This Sunday, January 28, 2018, we continue our Via Creativa theme of Mothers of Invention. During this quarter, we’ll be exploring how we can bring forth that creative spirit of invention that can transform not just our inner world, but the world around us.
This week, we used music from Jason Mraz to learn how being dedicated to our spiritual awakening can be a creative act. Below is an excerpt from the sermon along with links to the audio of the sermon and the full celebration.
From the Jesus Story: Mark 1: 14-20: They left their nets and followed him.
From the Apostle Paul: 1 Corinthians 7:29-31: …this world in its present form is passing away.
From A Course in Miracles, Lesson 194: I place the future in the Hands of God.
Song used in the sermon: Living in the Moment – Jason Mraz
So, what did Jesus mean when he told the disciples he would make them “fishers of people”? In the tradition I grew up in, we were taught that this is a call to become evangelists. As good Southern Baptists, we were called to convert non-believers, to get them to accept Christ as their savior. We would even be quizzed about how many people we had led to Christ in the past week or month, like you had some holy quote of converts you were expected to meet.
There are, of course, other interpretations out there. The one I like the most posits that this story is one of social justice. Theologian Ched Myers (in Binding the Strong Man: A Political Reading of Mark’s Story of Jesus) notes that Jesus is using symbolic language here that the disciples would understand. The prophets Amos and Ezekiel used the idea of “hooking fish” as “a euphemism for judgment upon the rich and powerful. Taking this mandate for his own,” Myers writes, “Jesus is inviting common folk to join him in his struggle to overturn the existing order of power and privilege.”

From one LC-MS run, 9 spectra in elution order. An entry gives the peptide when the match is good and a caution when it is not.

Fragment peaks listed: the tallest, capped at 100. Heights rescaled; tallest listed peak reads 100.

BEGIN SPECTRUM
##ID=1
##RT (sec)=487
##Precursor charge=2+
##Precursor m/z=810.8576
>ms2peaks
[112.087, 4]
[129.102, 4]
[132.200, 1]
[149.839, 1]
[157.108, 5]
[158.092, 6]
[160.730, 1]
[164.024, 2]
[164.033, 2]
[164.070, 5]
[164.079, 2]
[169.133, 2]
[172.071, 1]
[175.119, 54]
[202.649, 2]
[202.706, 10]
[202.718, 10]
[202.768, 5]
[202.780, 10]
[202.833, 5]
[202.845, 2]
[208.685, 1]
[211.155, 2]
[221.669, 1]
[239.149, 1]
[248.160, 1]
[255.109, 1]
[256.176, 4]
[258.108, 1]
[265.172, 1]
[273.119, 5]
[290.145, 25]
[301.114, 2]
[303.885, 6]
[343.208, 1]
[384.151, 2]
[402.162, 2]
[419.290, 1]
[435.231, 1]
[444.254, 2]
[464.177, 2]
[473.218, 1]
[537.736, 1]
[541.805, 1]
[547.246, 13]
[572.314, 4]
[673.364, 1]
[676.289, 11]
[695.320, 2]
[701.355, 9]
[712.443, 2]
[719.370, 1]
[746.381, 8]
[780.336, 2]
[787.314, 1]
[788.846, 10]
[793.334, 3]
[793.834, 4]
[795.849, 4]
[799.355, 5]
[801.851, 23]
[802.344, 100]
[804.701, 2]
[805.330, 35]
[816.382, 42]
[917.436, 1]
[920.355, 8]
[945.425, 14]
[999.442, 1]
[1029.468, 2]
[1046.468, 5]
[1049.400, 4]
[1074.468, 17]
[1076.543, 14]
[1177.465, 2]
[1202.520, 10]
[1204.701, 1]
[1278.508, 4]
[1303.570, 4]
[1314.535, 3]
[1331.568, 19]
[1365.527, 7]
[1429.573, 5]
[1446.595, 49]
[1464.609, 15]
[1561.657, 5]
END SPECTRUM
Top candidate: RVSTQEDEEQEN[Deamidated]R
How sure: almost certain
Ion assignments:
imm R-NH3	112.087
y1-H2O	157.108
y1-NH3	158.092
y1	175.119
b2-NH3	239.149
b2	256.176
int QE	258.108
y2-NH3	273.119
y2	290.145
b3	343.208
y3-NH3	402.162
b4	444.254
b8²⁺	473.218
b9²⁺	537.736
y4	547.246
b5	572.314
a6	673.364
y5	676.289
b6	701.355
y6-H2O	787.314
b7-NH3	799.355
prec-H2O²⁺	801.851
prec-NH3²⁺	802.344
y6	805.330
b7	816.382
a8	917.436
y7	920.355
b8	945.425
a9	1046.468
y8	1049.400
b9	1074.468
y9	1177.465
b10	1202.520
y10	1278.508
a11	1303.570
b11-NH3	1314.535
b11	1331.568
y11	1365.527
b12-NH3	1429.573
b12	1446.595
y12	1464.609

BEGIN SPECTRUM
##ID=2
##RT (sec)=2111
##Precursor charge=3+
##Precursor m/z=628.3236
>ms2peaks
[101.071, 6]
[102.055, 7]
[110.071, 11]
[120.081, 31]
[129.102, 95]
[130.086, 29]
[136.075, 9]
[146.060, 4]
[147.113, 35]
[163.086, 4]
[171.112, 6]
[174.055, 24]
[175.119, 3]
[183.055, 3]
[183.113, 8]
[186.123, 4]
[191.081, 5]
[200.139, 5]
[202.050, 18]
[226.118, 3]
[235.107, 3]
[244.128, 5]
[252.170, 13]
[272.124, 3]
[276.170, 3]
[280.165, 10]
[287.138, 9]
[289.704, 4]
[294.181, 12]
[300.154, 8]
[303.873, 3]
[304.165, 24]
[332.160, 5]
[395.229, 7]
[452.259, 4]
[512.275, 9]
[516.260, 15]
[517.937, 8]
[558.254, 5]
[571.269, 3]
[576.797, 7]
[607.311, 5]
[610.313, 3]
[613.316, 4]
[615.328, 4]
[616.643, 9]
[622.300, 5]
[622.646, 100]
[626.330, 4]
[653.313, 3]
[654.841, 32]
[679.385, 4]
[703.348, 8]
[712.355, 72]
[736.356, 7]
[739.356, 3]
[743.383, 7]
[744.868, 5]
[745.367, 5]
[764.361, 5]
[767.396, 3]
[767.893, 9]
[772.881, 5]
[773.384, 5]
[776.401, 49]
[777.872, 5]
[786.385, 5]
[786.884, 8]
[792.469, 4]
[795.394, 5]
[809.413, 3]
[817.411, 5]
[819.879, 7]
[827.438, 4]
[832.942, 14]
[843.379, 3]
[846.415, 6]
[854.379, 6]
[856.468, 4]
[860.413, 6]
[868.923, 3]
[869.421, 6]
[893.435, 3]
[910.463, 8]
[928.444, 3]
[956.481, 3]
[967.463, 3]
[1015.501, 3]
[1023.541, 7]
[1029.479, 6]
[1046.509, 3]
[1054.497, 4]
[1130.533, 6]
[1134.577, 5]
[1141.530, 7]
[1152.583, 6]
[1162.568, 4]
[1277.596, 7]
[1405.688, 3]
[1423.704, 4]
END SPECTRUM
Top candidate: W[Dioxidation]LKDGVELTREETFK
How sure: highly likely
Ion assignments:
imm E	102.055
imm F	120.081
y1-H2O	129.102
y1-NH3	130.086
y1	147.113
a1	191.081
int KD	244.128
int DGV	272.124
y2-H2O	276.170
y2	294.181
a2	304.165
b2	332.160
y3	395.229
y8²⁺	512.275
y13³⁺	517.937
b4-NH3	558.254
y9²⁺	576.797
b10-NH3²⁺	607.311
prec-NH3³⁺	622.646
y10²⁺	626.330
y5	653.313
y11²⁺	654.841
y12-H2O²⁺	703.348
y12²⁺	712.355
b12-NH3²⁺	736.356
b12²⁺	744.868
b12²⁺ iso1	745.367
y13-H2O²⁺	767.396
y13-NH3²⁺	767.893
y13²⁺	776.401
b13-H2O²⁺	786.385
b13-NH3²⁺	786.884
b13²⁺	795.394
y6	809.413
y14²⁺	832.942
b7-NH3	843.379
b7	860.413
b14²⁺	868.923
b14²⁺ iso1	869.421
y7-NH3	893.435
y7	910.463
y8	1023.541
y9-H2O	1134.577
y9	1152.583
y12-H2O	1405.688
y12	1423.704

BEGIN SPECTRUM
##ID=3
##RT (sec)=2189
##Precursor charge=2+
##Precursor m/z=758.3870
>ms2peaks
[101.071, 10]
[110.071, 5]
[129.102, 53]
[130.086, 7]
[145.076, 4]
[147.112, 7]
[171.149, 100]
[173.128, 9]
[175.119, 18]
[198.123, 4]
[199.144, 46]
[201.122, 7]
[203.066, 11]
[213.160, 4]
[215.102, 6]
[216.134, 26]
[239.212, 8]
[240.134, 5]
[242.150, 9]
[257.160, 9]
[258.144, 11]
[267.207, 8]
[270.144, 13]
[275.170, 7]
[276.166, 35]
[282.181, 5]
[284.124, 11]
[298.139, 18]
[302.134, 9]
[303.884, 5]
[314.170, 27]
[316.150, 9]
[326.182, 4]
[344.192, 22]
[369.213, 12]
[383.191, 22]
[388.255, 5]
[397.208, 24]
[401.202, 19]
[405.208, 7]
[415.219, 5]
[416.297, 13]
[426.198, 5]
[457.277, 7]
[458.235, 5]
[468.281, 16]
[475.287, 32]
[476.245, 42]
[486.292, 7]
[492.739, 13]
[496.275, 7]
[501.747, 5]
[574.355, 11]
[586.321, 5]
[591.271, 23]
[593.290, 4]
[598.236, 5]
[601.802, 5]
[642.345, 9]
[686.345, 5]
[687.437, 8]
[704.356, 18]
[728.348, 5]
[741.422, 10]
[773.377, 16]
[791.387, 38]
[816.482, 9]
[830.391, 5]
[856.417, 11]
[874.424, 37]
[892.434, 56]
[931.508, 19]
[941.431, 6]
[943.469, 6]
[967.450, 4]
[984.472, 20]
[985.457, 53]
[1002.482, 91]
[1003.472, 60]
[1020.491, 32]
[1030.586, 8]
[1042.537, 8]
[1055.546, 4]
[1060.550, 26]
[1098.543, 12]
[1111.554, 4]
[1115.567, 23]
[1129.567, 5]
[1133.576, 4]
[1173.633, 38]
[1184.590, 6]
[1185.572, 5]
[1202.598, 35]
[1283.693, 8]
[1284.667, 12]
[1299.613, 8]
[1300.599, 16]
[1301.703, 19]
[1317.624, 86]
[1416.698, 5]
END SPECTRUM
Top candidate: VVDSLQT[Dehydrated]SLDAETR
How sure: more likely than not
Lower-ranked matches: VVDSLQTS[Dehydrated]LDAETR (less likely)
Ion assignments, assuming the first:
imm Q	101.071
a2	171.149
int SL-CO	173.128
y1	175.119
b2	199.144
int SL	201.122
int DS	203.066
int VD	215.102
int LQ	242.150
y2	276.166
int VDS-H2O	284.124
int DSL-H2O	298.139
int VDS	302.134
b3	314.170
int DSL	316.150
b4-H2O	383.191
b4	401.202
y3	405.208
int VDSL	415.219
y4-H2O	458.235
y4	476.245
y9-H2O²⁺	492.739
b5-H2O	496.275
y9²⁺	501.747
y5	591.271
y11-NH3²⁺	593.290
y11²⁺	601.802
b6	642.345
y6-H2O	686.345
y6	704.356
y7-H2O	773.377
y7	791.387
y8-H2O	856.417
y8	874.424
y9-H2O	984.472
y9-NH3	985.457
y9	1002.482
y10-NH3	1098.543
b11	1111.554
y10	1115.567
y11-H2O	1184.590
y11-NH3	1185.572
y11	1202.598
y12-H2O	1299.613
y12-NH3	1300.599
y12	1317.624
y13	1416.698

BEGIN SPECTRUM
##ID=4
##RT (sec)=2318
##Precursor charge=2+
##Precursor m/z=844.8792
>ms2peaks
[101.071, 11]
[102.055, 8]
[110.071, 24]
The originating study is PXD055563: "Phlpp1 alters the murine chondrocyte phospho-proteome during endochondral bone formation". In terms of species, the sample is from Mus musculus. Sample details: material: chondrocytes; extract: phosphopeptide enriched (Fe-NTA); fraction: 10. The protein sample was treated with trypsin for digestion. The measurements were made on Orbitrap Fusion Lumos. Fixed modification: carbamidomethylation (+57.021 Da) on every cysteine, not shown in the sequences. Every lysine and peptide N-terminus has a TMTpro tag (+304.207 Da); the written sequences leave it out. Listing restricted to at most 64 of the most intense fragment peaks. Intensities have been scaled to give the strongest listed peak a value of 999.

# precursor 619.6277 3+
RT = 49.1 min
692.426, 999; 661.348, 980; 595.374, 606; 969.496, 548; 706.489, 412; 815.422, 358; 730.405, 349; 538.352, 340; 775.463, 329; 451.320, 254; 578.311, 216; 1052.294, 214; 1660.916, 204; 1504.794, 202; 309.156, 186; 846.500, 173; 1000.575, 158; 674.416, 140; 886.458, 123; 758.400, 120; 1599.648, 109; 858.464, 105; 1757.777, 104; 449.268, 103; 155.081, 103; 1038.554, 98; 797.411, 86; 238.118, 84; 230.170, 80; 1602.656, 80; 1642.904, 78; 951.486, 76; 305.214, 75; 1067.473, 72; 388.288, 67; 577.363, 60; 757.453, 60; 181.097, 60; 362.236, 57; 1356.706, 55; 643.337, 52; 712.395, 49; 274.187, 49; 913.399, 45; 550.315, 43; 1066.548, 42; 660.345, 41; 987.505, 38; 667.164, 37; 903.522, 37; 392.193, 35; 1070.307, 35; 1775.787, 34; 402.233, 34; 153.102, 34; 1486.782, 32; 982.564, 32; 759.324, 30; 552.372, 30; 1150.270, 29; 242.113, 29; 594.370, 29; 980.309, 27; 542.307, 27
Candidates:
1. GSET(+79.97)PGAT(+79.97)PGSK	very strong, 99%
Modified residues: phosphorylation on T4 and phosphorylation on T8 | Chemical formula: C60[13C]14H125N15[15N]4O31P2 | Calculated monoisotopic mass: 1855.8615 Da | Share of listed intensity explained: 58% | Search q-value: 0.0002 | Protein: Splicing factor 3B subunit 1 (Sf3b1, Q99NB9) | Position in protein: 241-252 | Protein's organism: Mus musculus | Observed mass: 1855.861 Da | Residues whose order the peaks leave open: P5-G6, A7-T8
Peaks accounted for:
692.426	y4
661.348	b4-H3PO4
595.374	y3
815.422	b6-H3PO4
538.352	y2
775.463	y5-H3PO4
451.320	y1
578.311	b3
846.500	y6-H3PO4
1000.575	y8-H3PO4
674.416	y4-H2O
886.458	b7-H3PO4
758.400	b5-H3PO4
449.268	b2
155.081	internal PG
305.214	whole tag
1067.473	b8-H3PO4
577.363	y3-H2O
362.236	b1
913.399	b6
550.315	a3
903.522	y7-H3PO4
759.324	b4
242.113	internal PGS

So, the call to the disciples becomes, then, a call to end the status quo, to awaken people from their sense of separation from one another, to show people that all these categories and class systems that our collective egos have constructed in this world are illusions. There are no rich or poor, good or evil, accepted or outcast, Jesus is saying. There’s only one of us here, made manifest in many bodily forms.
Theologian William Loader writes that “Jesus’ socially disruptive call upset the system not only for those called but also for those left behind. It called for a new way of looking at life, wherever you are. There is a new set of priorities. This means changed values, but it is more than that. It means a new god, or better, a return to the God of compassion and justice. That will make a huge difference wherever we are.”
Jesus invited the disciples, and us, not just to experience that Holy Instant once – in the form of a call or a non-abiding enlightenment moment – but to learn how to be open enough to practice that instant from moment to moment, until we become fully present in the world at all times. This is what Adyashanti would refer to as “abiding enlightenment” or that way of life when, as he says, “everything within us is in cooperation with the flow of life itself, with the inevitable.” Breathe deeply.
Here’s your assignment this week: I invite you to start practicing as many Holy instants as you can this week – those moments when you make room for the miracle to see the world differently, to see love where we used to see fear, to see compassion where once there was indifference. When we dedicate ourselves to living this way – to lifting this veil of illusion and seeing that the world is truly created only from love – then we’ll all be saying: “Oh, Yeah!”